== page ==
Now figure out how much it will cost you for a minimum equipment set (tractor, seeder, spreader, sprayer, bailer, conditioner, tedder, wagon). Note that some of these items may be available for rent from your local Soil Conservation Office. Check that, too.

Then cost out, on a per hour basis, operating the equipment. Don't forget to depreciate it, 'cause it does. Note that with newer equipment the price will be higher but the maintenance less. With older gear you spend less up front but will have to be much more savvy in its operation and repair.

Then calculate the cost of seed, lime, fertilizer, weed killer, etc.

Then calculate the cost to prepare, seed, fertilize spray, etc.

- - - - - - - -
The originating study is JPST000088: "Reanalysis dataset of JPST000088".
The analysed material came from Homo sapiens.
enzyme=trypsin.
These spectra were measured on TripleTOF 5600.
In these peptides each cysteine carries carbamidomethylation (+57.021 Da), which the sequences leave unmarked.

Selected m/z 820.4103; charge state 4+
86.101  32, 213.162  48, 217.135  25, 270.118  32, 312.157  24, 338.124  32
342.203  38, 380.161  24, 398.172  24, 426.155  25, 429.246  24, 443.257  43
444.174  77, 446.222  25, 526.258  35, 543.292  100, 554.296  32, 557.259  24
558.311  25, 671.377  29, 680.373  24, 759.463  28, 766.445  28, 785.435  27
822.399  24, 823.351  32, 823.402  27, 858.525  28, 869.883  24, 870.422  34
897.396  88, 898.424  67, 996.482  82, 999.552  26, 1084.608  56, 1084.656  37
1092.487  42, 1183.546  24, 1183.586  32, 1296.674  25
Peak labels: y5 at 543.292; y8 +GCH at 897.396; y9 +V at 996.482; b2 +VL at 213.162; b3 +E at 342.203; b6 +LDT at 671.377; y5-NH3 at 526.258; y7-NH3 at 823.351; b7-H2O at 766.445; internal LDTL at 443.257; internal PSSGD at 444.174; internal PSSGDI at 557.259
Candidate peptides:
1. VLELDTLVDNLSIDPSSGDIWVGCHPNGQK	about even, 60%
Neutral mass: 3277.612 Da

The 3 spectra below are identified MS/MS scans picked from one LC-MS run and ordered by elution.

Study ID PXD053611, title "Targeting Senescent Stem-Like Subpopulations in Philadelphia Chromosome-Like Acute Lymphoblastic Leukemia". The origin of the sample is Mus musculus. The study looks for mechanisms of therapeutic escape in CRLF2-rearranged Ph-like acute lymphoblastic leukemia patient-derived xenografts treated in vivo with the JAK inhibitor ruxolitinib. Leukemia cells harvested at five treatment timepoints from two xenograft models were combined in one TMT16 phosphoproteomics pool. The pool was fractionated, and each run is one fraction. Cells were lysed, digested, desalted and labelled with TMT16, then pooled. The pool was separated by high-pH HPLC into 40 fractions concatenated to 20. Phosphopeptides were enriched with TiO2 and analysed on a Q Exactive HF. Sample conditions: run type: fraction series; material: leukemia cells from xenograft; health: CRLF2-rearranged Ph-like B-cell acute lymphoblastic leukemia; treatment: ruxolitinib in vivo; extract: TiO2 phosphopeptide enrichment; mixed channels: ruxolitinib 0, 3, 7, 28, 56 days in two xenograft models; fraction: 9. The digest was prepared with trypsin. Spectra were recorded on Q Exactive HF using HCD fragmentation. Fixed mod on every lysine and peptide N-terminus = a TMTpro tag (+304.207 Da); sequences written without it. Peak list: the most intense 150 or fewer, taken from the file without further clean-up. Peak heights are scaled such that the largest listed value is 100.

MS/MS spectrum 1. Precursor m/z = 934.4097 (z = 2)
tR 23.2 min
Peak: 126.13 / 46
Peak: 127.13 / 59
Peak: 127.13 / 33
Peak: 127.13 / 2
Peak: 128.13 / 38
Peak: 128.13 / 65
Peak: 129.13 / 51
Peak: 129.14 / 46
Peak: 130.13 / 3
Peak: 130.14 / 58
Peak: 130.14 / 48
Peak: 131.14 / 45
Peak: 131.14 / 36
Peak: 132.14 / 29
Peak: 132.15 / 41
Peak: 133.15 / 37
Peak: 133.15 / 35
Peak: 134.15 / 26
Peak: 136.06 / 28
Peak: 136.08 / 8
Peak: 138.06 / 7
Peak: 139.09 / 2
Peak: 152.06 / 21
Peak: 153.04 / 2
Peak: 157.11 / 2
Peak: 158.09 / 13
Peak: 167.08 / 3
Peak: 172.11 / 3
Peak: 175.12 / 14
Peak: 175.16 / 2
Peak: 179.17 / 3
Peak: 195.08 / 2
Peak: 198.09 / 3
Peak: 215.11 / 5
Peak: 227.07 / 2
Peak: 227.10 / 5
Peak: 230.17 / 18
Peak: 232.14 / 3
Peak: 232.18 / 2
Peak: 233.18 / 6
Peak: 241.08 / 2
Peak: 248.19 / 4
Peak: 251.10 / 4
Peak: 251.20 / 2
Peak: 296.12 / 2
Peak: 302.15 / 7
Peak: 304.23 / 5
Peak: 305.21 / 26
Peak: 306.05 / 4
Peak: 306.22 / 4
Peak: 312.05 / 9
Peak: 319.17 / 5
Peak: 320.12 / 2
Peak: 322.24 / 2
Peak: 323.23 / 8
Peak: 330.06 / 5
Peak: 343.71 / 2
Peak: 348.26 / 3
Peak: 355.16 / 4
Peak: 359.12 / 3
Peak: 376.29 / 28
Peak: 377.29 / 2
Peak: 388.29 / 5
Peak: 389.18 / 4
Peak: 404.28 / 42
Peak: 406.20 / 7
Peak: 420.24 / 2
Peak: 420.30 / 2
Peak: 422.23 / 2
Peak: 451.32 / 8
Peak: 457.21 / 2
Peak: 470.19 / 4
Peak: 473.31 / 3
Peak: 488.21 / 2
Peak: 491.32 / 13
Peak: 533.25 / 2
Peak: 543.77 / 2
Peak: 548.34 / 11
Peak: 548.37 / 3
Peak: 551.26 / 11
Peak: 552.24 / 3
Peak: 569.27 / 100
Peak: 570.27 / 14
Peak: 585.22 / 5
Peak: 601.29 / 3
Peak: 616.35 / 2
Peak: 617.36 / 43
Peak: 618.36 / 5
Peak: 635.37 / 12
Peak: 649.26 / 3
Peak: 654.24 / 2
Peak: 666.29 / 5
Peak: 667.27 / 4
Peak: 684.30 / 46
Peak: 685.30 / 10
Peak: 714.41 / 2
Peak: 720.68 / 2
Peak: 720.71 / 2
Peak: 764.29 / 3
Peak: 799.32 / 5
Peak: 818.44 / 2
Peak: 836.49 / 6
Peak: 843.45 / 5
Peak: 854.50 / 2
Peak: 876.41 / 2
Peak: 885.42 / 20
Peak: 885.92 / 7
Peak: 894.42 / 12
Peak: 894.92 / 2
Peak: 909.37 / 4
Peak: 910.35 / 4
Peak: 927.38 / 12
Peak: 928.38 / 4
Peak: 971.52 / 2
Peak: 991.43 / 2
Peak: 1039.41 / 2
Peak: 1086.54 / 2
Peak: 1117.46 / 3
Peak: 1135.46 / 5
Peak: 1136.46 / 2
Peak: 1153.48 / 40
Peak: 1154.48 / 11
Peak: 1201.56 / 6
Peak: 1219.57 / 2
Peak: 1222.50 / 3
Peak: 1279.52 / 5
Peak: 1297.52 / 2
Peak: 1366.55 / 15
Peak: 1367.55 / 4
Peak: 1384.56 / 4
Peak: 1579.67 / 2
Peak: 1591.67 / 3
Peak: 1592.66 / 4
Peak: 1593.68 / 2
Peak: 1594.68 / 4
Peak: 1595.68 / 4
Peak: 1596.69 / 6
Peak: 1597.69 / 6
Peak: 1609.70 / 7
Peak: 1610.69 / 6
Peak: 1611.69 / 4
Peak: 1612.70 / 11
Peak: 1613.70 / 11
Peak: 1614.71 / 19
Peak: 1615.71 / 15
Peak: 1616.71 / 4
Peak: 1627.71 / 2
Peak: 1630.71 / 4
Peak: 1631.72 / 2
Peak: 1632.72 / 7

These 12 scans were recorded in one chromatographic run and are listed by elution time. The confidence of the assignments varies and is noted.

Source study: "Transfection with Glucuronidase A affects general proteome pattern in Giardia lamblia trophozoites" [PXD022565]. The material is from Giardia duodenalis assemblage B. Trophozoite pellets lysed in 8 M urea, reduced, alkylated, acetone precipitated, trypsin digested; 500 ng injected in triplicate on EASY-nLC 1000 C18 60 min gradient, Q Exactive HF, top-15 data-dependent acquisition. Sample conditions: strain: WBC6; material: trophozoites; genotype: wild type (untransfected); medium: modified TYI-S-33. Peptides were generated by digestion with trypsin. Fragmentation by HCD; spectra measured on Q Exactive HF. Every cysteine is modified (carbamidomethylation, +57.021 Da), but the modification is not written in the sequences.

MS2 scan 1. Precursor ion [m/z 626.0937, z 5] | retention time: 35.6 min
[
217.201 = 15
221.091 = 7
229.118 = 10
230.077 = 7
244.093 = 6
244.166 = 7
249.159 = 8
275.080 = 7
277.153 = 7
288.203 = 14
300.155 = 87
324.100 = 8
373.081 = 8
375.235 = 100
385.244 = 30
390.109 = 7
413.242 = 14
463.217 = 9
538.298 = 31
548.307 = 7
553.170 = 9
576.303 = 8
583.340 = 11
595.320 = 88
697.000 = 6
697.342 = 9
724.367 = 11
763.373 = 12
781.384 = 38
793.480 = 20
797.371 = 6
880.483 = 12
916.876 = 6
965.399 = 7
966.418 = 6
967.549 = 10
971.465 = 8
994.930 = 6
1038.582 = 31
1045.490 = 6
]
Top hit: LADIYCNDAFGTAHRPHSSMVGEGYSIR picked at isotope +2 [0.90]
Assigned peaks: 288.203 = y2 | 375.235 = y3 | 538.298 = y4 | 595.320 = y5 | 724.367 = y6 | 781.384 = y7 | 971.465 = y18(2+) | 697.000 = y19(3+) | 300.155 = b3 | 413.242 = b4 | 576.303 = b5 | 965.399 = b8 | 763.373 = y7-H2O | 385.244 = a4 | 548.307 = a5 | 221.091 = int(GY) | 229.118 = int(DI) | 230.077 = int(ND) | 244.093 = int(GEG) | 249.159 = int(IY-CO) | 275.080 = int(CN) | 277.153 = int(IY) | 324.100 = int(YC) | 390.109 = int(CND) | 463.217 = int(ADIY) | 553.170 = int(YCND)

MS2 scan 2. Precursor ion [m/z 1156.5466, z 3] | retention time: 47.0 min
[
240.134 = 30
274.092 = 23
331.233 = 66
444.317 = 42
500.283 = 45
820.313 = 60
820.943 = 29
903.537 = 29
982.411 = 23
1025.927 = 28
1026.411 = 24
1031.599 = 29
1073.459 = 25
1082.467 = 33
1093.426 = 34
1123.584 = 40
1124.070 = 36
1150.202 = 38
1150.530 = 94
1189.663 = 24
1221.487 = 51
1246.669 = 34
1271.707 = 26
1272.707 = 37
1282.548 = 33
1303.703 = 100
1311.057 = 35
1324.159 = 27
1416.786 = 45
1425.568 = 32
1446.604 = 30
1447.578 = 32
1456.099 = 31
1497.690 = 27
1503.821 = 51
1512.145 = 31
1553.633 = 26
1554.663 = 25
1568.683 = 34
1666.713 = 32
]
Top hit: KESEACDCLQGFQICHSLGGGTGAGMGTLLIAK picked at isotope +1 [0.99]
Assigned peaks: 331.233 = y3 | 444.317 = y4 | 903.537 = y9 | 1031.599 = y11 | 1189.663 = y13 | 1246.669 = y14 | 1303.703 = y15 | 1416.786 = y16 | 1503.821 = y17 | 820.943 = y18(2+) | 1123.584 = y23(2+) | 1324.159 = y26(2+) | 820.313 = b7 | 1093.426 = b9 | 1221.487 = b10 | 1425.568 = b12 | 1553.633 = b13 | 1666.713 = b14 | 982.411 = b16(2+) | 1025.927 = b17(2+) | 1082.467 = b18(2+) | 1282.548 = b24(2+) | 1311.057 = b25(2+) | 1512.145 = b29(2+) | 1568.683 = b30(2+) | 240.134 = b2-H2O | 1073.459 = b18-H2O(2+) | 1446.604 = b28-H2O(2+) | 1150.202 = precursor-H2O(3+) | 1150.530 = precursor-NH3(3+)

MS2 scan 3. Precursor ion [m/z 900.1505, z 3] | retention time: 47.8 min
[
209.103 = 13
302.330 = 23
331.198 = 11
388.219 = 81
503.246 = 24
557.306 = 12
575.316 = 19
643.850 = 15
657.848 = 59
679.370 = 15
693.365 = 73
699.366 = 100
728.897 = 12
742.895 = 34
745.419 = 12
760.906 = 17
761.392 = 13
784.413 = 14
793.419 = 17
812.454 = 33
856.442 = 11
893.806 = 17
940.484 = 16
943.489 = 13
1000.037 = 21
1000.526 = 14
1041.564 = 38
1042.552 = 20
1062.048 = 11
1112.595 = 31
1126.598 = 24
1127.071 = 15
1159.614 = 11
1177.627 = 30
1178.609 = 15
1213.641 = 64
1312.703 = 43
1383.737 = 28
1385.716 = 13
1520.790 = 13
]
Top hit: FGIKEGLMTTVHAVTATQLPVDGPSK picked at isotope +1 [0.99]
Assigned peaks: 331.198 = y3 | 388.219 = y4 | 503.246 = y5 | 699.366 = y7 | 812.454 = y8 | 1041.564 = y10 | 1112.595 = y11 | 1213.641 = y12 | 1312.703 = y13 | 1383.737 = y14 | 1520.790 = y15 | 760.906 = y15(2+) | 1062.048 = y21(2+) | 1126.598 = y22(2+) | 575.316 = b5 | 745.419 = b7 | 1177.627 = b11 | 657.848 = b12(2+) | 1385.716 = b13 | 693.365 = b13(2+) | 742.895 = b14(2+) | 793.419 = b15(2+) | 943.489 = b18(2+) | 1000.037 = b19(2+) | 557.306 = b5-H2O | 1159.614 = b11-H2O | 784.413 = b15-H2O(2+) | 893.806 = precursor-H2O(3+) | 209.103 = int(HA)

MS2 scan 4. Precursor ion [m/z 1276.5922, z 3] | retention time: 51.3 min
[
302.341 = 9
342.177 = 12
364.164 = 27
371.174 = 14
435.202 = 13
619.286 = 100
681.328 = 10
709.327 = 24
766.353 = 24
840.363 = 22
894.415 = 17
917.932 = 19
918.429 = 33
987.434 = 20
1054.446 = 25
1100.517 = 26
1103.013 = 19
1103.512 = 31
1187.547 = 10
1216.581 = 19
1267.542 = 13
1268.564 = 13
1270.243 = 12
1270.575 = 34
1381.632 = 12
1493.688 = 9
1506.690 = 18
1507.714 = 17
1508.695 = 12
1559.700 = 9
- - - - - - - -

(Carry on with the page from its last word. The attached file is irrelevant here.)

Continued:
Then calculate the expected yield from the fields.

Then calculate the cost to cut, tedd, bale, etc. Add to this the cost to pickup and stack in the barn (apply an hourly rate for you if you're not hiring outside labor).

Then calculate the cost per bale or ton, as stacked in the barn.

Compare this to your price point.

Now make your decision.

Note that in this I did not add any education expenses for you (as you seem to indicate that you've never done this before). In reality most of your education will be from The School Of Hard Knocks. Included in this will be the losses that you incure when your tractor or bailer fails just as a thunderstorm is approaching. That price is not one that's easily obtained. ;)